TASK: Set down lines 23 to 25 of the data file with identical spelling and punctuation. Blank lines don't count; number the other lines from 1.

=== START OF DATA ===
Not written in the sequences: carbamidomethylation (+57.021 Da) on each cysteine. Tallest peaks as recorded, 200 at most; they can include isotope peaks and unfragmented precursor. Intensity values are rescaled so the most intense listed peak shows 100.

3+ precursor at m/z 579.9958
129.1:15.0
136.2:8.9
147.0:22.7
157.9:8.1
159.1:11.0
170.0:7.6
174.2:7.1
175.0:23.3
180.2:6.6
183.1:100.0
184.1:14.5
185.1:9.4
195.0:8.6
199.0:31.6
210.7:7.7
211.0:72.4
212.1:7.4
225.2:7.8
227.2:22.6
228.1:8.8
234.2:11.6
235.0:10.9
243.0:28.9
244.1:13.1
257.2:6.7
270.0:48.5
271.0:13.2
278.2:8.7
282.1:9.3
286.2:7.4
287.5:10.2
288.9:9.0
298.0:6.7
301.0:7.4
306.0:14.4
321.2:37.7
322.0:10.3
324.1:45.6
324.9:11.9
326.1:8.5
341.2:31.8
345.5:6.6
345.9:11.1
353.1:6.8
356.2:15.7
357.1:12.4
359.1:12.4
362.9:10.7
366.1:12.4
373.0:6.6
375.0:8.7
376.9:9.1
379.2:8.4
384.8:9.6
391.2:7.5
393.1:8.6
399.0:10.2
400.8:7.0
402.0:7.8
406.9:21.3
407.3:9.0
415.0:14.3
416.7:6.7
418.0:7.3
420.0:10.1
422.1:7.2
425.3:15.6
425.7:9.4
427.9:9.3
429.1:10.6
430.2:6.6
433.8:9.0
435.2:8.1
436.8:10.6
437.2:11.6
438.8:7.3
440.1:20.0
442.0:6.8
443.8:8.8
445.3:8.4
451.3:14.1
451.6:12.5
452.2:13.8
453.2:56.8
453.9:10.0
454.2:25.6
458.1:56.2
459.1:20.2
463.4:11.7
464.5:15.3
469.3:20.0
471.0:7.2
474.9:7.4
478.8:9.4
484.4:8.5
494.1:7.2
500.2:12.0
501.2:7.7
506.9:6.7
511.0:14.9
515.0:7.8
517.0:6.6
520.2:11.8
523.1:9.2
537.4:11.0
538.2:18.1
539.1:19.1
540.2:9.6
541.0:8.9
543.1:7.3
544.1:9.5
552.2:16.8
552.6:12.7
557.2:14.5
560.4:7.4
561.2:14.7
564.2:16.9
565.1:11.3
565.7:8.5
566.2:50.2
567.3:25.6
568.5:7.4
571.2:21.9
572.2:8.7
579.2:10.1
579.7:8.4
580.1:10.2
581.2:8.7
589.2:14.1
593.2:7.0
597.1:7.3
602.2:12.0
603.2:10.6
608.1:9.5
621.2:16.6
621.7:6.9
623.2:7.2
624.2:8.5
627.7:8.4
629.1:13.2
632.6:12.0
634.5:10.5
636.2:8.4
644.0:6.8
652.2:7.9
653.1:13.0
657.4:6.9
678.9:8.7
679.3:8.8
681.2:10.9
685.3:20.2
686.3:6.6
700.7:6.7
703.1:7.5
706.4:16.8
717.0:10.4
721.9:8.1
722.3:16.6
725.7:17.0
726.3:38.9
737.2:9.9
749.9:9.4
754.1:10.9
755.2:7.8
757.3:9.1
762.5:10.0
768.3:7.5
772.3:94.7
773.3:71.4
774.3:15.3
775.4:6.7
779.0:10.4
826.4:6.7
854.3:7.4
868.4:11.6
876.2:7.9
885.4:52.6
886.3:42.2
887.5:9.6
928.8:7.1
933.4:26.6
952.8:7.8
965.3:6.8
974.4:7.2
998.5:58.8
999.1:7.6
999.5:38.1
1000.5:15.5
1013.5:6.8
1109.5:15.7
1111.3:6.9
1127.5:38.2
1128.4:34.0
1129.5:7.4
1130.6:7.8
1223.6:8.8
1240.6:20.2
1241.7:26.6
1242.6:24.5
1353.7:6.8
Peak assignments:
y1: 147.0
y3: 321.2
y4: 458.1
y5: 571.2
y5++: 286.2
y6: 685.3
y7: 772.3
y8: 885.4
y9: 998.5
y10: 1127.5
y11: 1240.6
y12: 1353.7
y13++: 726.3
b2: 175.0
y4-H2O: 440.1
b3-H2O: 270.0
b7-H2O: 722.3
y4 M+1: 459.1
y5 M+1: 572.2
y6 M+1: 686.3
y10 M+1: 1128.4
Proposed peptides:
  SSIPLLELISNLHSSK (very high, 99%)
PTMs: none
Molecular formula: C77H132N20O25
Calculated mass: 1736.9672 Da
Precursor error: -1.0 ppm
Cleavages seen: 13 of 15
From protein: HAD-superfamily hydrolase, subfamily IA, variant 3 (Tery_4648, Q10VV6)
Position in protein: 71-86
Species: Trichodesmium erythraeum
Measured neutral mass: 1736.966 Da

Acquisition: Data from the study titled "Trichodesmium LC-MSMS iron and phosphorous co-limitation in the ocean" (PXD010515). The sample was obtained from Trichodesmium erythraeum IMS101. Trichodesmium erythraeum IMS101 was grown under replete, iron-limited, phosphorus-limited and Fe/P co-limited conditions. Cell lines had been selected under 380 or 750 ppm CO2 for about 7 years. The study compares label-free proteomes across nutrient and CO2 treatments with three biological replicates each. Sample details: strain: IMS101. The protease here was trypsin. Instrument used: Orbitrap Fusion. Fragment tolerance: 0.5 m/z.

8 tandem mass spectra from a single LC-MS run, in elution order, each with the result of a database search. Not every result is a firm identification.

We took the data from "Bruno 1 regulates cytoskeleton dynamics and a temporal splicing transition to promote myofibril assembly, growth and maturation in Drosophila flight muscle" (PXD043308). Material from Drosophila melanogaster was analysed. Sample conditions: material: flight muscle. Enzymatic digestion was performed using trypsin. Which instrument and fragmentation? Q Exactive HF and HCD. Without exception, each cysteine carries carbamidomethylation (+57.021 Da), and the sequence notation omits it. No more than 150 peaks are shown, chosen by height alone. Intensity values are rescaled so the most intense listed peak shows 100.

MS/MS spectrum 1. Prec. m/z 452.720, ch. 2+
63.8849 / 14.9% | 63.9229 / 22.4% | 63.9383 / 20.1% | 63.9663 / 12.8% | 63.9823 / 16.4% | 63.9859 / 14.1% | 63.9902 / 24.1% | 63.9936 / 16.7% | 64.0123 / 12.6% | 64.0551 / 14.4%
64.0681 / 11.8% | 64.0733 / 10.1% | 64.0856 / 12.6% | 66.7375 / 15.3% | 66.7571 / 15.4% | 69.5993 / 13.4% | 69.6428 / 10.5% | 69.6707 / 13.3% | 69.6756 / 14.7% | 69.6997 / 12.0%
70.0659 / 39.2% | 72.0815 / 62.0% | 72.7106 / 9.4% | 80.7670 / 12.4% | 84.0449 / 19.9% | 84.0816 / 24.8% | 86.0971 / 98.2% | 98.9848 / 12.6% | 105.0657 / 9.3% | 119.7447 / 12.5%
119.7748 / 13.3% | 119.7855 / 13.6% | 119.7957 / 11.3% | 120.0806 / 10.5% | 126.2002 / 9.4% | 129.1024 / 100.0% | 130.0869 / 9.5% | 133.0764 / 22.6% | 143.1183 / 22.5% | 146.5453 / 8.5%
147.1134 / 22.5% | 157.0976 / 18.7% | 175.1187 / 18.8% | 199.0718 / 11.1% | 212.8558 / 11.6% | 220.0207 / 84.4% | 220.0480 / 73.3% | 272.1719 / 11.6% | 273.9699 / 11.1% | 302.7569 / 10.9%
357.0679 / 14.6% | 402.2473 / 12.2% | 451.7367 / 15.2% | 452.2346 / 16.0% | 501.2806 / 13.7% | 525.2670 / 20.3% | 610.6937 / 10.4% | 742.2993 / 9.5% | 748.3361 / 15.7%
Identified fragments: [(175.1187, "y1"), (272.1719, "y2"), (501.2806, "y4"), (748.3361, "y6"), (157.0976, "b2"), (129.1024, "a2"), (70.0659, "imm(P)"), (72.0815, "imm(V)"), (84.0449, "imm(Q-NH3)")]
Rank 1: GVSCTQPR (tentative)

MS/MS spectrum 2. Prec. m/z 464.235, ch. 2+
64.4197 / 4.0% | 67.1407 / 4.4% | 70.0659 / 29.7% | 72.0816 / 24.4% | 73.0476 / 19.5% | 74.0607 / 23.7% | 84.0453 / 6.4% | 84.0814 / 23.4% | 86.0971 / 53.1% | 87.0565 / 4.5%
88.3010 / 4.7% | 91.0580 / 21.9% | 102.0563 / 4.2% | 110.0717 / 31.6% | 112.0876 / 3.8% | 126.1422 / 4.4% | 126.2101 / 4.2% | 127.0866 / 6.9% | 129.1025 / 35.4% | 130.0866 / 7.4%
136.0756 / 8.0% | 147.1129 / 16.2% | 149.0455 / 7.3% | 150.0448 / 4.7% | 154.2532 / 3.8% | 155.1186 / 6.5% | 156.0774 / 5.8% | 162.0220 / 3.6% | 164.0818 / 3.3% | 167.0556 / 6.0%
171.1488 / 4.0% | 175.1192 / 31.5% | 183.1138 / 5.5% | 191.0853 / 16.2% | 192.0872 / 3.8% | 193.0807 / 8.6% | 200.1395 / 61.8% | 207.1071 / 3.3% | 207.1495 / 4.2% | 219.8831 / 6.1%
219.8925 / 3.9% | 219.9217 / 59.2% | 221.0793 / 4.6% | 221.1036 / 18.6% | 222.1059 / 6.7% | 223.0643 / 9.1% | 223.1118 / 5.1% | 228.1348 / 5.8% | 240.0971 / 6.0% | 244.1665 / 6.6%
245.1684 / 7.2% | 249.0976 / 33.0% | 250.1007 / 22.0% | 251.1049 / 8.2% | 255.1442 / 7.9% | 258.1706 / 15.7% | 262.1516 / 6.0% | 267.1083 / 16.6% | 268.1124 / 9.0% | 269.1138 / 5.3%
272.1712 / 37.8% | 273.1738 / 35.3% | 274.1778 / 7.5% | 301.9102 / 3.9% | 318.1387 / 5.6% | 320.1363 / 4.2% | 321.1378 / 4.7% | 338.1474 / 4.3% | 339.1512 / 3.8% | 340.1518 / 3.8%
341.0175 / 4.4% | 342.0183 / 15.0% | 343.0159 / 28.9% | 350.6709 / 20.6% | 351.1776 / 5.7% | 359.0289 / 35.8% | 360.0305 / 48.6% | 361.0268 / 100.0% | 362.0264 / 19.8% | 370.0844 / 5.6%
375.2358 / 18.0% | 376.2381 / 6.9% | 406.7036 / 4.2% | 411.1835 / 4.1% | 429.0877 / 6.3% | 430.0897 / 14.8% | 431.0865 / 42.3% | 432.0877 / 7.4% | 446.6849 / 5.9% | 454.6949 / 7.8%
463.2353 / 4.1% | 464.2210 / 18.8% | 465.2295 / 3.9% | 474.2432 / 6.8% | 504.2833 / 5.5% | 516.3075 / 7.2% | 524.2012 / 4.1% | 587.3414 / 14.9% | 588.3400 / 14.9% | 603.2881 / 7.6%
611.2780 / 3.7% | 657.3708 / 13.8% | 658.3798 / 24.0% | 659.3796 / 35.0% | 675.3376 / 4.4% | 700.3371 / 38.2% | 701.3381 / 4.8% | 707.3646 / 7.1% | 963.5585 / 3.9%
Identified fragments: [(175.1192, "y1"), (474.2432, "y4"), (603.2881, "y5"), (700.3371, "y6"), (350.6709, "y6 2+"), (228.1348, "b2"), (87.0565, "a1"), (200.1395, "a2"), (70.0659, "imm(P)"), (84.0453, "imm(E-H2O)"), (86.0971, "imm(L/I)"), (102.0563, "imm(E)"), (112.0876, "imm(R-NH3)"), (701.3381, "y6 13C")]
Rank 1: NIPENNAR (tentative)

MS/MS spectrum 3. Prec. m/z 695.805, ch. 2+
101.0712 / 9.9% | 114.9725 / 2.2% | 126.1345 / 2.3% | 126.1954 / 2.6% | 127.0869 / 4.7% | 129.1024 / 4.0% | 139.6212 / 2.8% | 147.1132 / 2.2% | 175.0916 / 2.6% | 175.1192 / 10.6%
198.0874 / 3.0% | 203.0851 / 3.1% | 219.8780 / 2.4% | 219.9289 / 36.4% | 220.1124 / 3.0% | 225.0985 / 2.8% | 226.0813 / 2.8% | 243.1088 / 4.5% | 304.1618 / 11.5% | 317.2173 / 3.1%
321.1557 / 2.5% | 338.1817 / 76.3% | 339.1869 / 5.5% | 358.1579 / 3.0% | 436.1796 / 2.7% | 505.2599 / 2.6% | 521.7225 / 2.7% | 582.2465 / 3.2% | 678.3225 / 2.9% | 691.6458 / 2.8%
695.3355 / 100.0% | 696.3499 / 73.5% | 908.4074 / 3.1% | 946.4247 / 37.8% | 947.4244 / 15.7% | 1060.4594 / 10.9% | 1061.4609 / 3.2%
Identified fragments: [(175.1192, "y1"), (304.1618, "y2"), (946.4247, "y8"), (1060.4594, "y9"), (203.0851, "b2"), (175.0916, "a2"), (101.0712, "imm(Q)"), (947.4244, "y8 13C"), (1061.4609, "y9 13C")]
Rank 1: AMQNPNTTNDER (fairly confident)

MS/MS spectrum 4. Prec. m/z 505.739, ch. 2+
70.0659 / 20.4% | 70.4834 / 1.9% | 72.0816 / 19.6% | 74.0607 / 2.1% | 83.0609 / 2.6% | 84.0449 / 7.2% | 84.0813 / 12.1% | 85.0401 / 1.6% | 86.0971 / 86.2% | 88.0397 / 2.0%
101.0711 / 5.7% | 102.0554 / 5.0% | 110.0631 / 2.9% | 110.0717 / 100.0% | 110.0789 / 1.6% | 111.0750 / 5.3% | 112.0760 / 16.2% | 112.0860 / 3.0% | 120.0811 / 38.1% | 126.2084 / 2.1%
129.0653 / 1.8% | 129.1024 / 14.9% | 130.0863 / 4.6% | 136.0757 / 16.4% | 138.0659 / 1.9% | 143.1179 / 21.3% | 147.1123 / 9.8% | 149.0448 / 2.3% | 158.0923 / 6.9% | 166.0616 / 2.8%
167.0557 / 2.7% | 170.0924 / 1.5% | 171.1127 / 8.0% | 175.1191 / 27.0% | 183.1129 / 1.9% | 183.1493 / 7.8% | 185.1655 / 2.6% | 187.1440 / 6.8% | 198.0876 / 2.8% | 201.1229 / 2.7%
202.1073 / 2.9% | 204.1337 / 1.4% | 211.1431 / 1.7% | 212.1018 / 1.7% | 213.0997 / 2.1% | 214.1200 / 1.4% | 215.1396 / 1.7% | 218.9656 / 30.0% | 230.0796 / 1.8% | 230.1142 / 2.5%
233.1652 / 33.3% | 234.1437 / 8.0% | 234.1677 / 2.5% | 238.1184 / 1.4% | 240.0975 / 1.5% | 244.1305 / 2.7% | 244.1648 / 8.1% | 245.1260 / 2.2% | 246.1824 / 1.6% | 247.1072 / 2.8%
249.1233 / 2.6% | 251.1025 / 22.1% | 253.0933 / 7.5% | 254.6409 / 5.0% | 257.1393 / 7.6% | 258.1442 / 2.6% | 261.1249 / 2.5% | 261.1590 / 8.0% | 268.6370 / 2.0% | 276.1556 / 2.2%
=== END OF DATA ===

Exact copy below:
234.2:11.6
235.0:10.9
243.0:28.9